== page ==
Frank McNulty would never forget the day in 1973 when he read the names of the holders of the winning tickets for that year’s Irish Sweepstakes. He was one of the big winners, the holder of a ticket that was good for several hundred thousand dollars.
However, he was discomforted by the thought of what would happen next April 15, the deadline for the annual reckoning with the IRS. He was going to have to file a Form 1040 that listed the winnings as income.
Soon, though, Frank perked up, for he’d figured out a way to sidestep that disagreeable chore – just forget about filing. When tax time rolled around, he implemented his tax-saving strategy. Frank didn’t submit a 1040 and paid no tax on his winnings.
As someone who made no bones about what he thought of the IRS, Frank didn’t hesitate to tell several completely trustworthy friends of his intention not to file, so as to avoid having any of the winnings wind up with the feds. Those statements came back to haunt him when they were repeated on the witness stand at his trial on charges that he had evaded income taxes.
There was other evidence that helped the government make its case against him. On three separate occasions, Frank went so far as to ask the IRS to calculate just how much would be due in taxes on his winnings. Obliging IRS staffers advised him of the amount of taxes.
Then there was the matter of his efforts to better familiarize himself with the workings of the Internal Revenue Code. In response to another of his inquiries, the feds explained that, contrary to what Frank understandably preferred to believe, he’d remain liable for the taxes even if the money was left in Ireland.
More on the trial in a moment. First, a bit of background. What counts is whether a gambler is subject to the reach of the IRS, not where he chooses to deposit his winnings. That snag arises because Uncle Sam taxes his citizens on a worldwide basis; it makes no difference at all that the funds in question never find their way into the United States.
The government’s case was bolstered by testimony establishing that Frank had journeyed to Ireland to personally pick up the money. The next step in his itinerary, before returning to the United States, was a stop in the Channel Islands, where he put nearly all of the winnings in a bank.
Why, asked the government rhetorically, did Frank choose to do his banking outside of the United States? The government-provided answer: He was aware that the Channel Islands have strict laws that bar the disclosure of bank deposits.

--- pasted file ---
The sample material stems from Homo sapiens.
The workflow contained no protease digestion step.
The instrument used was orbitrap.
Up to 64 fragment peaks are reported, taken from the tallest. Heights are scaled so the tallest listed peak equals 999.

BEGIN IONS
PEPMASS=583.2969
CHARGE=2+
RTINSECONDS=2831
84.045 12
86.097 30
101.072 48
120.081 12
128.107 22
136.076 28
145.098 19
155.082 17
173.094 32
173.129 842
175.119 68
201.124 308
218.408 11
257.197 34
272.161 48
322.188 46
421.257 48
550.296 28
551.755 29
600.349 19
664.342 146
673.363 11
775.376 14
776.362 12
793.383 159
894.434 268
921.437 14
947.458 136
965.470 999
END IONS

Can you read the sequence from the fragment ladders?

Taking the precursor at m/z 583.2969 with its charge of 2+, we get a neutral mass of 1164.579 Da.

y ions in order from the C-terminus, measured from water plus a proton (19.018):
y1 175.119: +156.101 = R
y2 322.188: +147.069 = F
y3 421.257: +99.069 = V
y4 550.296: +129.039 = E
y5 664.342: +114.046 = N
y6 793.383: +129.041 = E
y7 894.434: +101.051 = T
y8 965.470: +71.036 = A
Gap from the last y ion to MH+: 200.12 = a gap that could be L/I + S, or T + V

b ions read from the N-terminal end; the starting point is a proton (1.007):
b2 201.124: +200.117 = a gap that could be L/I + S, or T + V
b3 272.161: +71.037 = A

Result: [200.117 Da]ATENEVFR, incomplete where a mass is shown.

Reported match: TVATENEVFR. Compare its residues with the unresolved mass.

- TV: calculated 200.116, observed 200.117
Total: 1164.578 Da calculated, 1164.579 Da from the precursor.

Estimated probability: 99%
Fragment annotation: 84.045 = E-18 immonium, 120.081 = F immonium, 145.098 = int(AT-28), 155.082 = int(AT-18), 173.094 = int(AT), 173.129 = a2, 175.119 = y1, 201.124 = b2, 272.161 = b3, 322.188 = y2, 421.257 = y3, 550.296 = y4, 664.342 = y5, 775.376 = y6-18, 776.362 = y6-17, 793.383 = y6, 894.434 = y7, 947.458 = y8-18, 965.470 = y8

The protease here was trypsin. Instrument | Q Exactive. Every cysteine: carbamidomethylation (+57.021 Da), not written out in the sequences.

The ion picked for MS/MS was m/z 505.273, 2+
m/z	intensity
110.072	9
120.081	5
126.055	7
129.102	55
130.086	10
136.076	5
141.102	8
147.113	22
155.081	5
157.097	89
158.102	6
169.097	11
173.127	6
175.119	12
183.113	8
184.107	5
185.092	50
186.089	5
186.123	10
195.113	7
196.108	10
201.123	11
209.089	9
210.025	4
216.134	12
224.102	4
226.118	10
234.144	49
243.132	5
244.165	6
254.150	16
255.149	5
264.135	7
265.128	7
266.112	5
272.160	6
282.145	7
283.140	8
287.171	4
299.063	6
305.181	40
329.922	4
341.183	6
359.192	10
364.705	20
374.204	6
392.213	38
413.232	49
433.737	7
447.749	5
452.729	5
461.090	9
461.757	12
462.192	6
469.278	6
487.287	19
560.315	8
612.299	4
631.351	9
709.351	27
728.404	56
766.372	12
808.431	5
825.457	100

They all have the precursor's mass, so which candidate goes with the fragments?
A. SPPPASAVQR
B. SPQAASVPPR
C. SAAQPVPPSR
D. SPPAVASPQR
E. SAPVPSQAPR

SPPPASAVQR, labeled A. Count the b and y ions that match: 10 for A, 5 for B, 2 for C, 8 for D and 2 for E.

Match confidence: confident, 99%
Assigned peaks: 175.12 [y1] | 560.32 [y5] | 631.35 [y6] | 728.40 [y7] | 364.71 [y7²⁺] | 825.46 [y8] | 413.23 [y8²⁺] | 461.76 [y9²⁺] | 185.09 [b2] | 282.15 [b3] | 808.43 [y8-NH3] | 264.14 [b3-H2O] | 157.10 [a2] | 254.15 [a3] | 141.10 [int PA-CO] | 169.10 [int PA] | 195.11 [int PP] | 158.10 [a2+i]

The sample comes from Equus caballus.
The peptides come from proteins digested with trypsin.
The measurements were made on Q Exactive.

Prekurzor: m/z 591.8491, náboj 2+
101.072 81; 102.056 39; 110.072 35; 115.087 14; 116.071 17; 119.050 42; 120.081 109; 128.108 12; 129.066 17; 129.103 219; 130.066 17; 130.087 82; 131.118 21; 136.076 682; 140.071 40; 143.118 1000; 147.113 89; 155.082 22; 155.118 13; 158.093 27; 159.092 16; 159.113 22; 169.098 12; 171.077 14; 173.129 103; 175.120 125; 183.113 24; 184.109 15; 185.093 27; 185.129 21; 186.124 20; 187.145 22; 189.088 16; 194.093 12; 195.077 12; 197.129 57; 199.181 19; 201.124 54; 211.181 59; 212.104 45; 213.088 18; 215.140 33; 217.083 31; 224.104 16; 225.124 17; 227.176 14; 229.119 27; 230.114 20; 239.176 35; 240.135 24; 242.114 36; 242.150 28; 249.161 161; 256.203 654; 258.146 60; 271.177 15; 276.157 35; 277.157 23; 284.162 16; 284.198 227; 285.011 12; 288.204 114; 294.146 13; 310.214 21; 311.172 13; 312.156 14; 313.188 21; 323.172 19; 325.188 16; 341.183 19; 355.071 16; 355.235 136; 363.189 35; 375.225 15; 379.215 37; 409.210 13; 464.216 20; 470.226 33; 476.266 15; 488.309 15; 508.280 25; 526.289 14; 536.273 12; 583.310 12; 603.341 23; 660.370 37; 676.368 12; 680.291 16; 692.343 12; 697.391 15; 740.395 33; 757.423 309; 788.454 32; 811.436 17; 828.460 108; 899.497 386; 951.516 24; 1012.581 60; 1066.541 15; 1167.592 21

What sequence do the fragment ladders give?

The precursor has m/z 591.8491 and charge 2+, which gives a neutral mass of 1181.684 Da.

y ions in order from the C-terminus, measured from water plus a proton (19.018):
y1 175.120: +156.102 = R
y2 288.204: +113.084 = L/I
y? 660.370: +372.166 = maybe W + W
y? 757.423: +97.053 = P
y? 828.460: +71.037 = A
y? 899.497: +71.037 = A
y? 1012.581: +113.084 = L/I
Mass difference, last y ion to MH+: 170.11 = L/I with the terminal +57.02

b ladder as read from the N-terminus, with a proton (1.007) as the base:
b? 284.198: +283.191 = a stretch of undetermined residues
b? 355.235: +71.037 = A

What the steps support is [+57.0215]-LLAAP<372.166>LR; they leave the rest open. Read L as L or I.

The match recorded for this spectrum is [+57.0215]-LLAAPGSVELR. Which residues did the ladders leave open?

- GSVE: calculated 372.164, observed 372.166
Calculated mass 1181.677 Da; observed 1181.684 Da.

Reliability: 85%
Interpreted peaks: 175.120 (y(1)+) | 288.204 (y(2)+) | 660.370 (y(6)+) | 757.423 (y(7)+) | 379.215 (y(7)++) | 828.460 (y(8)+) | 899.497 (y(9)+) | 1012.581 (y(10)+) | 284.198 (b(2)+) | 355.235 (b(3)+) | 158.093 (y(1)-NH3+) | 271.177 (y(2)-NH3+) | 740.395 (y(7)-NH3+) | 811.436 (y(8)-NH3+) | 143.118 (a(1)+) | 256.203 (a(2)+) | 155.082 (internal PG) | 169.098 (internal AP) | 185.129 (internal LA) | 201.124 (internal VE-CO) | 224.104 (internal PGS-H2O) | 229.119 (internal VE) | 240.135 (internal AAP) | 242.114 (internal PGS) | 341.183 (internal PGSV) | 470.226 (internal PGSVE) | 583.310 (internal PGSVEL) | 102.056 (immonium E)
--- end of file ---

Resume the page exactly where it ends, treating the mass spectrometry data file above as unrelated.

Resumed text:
To the surprise of no one but Frank, the trial judge found him guilty of tax evasion. He was similarly unsuccessful when he appealed his conviction. Said the appeals court: “McNulty set for himself and successfully navigated a firm course leading to the shoals and rocks of a guilty verdict.”
Additional articles. A reminder for accountants who would welcome advice on how to alert clients to tactics that trim taxes for this year and even give a head start for next year: Delve into the archive of my articles (more than 160 and counting).
Stay competitive with your fellow accountants who turn to the articles when, say, they correspond with clients or they want to show clients how to nimbly sidestep pitfalls while capitalizing on opportunities to diminish, delay, or deep-six payments of sizable amounts that would otherwise swell IRS coffers.
Also be mindful of the articles when you strive to build name recognition, a goal attainable only by choosing and implementing strategies that set you apart from ferocious competition. Use the articles to prepare talks to audiences, such as business owners, investors, and retirees.
About Julian Block
Attorney and author Julian Block is frequently quoted in the New York Times, Wall Street Journal, and the Washington Post. He has been cited as “a leading tax professional” (New York Times), an “accomplished writer on taxes” (Wall Street Journal), and “an authority on tax planning” (Financial Planning magazine). More information about his books can be found at julianblocktaxexpert.com.